21 May 12
Review: Fitting neatly into the nu-Balearic canon, Burning Feeling casually flits between genres whilst retaining an air of orange-hued sunsets and barely-remembered sunrises. It touches on many of Steve Moore's recurrent themes - vintage analogue synthesizers, pompous soundtrack Italo, 1970s progressive rock, odd European synth-pop and, of course, cosmic disco - whilst throwing new elements into the melting pot, most notably the sort of poodle-perm sporting 80s power rock that melded heavy guitars with very silly synthesizer grooves (for proof, see the laughably over-the-top "Love Reaction"). It's a blend that makes for a heady, intoxicating and at times thrilling full-length. Thanks to Moore's immaculate composition and production skills, it's something of a triumph; a genuine Balearic belter. The beards will love it.
21 May 12
Review: Prins Thomas & co secure a double helping of Morgan Geist remixes of one of the highlights from Steve Moore's excellent Burning Feeling album. In its original, lovingly tongue-in-cheek form "Maybe Tonight" was a comfy, feel-good slice of Balearo-pop that quite naturally caught the ears of Chromeo. In the hands of Geist, the track is elevated to the upper echelons of anthemic synth heavy disco of the highest order - expertly programmed by the Metro Area main man into something that you can envision everyone from Erol Alkan to Jacques Renault getting plenty of mileage from.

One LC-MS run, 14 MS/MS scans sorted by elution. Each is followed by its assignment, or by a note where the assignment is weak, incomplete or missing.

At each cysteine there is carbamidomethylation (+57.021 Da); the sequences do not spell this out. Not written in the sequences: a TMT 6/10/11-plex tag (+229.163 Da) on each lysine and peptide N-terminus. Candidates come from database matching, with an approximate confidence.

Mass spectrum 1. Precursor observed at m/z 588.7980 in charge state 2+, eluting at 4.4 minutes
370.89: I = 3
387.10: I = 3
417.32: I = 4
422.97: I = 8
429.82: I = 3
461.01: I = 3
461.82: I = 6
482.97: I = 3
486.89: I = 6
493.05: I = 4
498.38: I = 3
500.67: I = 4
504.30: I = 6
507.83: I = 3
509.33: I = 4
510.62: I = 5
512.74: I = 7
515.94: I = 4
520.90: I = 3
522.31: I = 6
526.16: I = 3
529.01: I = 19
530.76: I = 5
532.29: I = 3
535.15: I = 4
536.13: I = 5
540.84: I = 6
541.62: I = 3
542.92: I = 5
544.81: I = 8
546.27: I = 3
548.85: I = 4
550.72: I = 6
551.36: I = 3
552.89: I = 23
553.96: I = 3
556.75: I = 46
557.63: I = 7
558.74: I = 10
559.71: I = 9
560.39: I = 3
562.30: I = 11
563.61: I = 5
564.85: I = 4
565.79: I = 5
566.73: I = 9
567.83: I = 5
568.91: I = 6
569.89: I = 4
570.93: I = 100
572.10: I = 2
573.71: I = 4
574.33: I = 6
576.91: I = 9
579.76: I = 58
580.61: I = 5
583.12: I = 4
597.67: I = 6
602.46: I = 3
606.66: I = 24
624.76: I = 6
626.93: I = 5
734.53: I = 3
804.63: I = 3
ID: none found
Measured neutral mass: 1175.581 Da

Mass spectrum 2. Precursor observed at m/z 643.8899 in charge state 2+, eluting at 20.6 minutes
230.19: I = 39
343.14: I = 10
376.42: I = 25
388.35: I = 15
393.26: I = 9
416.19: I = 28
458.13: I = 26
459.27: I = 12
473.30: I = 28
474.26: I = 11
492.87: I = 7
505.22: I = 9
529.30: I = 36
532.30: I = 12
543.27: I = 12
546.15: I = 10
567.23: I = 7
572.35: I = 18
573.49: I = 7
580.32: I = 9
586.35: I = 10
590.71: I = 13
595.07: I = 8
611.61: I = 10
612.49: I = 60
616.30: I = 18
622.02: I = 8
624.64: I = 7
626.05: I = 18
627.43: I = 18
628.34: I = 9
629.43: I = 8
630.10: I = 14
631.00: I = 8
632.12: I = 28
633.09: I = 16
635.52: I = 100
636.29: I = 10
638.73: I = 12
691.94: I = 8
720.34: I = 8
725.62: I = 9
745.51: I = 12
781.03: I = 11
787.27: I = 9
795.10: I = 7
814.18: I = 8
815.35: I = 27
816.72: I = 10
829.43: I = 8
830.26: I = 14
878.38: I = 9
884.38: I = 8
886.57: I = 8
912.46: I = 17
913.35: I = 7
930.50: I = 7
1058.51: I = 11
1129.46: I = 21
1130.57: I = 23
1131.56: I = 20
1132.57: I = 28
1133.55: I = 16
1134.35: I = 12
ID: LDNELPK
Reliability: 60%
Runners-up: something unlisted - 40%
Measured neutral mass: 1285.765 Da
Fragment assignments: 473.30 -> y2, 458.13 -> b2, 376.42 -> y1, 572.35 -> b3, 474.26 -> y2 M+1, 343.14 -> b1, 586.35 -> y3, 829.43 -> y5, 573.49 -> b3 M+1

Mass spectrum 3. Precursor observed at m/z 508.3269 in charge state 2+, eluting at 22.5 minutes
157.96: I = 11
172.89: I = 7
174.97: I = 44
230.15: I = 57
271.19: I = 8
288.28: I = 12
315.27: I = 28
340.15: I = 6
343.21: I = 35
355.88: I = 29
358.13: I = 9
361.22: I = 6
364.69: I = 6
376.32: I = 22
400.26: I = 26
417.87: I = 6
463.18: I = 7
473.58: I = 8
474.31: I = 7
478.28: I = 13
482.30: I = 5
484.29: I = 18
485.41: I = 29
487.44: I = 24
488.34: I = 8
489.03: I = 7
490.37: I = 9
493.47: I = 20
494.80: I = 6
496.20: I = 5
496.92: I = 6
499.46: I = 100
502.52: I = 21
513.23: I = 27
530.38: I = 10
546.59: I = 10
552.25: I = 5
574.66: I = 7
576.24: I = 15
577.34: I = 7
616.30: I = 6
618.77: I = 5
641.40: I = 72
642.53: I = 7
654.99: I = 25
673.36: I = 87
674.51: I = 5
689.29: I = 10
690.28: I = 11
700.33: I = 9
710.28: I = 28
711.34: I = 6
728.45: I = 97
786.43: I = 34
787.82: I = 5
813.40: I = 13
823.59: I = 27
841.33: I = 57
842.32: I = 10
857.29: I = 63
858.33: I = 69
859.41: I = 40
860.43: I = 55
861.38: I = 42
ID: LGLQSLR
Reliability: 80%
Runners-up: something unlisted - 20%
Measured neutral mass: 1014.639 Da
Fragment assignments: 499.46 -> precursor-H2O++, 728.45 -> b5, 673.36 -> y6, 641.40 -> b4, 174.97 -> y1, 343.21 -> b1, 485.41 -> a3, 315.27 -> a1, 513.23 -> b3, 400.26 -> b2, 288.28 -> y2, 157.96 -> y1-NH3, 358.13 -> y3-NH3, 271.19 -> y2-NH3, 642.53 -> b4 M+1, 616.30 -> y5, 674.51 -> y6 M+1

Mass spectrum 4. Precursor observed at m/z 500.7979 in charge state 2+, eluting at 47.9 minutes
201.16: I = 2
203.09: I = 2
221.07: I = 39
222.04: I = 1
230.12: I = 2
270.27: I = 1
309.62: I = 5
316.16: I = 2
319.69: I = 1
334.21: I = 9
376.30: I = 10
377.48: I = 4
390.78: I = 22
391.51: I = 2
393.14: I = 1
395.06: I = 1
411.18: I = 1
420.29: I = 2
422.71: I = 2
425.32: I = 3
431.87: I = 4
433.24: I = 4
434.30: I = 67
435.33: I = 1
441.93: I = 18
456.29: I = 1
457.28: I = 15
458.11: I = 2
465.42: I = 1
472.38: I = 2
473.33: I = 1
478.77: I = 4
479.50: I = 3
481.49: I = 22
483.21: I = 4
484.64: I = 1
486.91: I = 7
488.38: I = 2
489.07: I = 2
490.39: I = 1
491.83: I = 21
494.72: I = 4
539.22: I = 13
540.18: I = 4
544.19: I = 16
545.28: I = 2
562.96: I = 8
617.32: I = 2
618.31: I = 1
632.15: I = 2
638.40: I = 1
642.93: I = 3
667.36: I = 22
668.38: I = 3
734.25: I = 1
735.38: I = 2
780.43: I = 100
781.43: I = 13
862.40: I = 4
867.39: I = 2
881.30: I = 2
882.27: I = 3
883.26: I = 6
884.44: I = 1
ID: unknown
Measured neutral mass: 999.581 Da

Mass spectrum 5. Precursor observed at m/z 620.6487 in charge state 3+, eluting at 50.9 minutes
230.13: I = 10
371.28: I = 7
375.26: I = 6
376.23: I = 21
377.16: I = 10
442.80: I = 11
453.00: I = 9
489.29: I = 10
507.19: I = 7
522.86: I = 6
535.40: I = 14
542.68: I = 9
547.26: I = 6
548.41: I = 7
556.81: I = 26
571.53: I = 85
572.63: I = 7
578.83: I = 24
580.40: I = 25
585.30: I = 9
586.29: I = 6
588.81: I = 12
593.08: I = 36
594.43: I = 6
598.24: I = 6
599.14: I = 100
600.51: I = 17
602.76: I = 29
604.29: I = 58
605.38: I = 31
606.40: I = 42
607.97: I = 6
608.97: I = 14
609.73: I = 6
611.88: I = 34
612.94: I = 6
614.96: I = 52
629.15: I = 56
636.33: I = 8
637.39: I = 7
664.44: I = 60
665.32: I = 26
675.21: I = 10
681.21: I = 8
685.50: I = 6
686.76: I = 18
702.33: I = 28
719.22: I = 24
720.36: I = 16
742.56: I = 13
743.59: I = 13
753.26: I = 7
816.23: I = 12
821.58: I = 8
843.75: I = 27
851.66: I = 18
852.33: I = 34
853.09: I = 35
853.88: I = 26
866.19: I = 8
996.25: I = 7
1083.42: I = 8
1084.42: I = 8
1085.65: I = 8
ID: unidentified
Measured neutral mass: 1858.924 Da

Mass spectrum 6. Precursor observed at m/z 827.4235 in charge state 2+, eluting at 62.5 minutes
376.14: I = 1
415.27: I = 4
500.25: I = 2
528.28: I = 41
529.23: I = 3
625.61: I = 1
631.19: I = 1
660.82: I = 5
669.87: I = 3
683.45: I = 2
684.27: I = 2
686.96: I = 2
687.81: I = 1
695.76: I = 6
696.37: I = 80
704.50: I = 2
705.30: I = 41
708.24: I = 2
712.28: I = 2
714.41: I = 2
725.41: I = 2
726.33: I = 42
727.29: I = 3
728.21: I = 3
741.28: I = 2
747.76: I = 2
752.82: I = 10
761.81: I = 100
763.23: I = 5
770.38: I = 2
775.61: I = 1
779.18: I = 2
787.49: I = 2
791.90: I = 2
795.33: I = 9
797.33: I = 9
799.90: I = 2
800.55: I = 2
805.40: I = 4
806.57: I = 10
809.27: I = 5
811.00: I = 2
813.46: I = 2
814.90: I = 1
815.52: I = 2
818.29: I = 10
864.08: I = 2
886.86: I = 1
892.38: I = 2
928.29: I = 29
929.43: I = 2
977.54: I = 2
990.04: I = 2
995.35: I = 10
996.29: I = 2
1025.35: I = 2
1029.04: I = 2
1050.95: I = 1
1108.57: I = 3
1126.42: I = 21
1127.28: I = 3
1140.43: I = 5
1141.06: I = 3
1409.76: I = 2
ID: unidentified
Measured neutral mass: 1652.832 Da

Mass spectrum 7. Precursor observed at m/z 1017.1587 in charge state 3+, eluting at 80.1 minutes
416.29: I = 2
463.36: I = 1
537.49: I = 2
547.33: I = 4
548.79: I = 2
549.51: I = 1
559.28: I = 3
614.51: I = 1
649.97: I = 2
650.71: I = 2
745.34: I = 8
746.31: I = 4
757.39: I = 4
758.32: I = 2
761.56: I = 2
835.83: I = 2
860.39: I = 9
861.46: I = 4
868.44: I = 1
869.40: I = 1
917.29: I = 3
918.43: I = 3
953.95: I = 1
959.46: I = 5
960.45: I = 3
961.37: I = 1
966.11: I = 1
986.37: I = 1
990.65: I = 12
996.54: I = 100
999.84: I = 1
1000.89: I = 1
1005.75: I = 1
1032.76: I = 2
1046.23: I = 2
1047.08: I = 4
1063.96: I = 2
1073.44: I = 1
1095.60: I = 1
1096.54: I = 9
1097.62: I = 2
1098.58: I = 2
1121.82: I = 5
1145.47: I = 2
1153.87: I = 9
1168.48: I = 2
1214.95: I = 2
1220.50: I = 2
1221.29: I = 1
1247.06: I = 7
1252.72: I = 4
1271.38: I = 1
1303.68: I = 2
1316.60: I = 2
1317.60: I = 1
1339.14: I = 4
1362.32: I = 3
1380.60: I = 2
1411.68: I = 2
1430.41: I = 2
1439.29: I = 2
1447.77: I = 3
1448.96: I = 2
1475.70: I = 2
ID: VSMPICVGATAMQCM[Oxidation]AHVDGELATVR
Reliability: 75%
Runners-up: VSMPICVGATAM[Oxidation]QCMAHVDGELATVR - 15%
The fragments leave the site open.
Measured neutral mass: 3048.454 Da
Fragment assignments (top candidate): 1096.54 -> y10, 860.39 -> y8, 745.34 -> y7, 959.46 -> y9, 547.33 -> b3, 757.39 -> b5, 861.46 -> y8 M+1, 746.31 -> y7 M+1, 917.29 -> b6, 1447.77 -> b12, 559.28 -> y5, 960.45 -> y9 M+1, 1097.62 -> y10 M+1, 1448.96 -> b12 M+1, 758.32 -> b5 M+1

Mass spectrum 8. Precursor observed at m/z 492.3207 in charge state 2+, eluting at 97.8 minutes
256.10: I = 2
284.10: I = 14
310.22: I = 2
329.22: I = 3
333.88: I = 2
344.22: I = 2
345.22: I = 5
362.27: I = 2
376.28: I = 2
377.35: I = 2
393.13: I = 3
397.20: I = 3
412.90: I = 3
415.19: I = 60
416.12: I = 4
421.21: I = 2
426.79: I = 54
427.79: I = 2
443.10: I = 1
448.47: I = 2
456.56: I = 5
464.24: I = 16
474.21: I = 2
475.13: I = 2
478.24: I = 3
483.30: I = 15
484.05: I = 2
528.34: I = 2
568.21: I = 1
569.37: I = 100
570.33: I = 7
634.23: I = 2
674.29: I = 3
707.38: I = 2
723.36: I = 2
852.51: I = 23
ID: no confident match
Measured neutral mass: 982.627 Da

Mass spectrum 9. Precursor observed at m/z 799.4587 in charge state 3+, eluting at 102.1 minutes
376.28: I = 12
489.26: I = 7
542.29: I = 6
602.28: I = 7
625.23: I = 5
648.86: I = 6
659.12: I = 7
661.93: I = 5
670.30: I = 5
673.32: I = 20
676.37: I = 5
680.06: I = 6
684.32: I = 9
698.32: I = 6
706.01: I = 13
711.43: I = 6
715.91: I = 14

10 Oct 11
Review: As Mano Le Tough's reputation continues to head skywards, the Irishman-in-Berlin makes a welcome return to Prins Thomas' Internasjonal label with another sterling three-tracker. Unlike his recent Stories EP on Buzzin Fly, In My Arms largely eschews intricately layered soundscape deep house in favour of prog disco sounds. Of course, the attention to detail and emotion-rich melodies remain, particularly on the slow building 10-minute epic "Those Lights Are Lives". "Dropping Bombs" is deliciously Norwegian in its feel (think early Magnus International), while the shuffling title track impresses with its woozy krautrock synths, scratchy vocal and mournful pianos. Great stuff... as usual.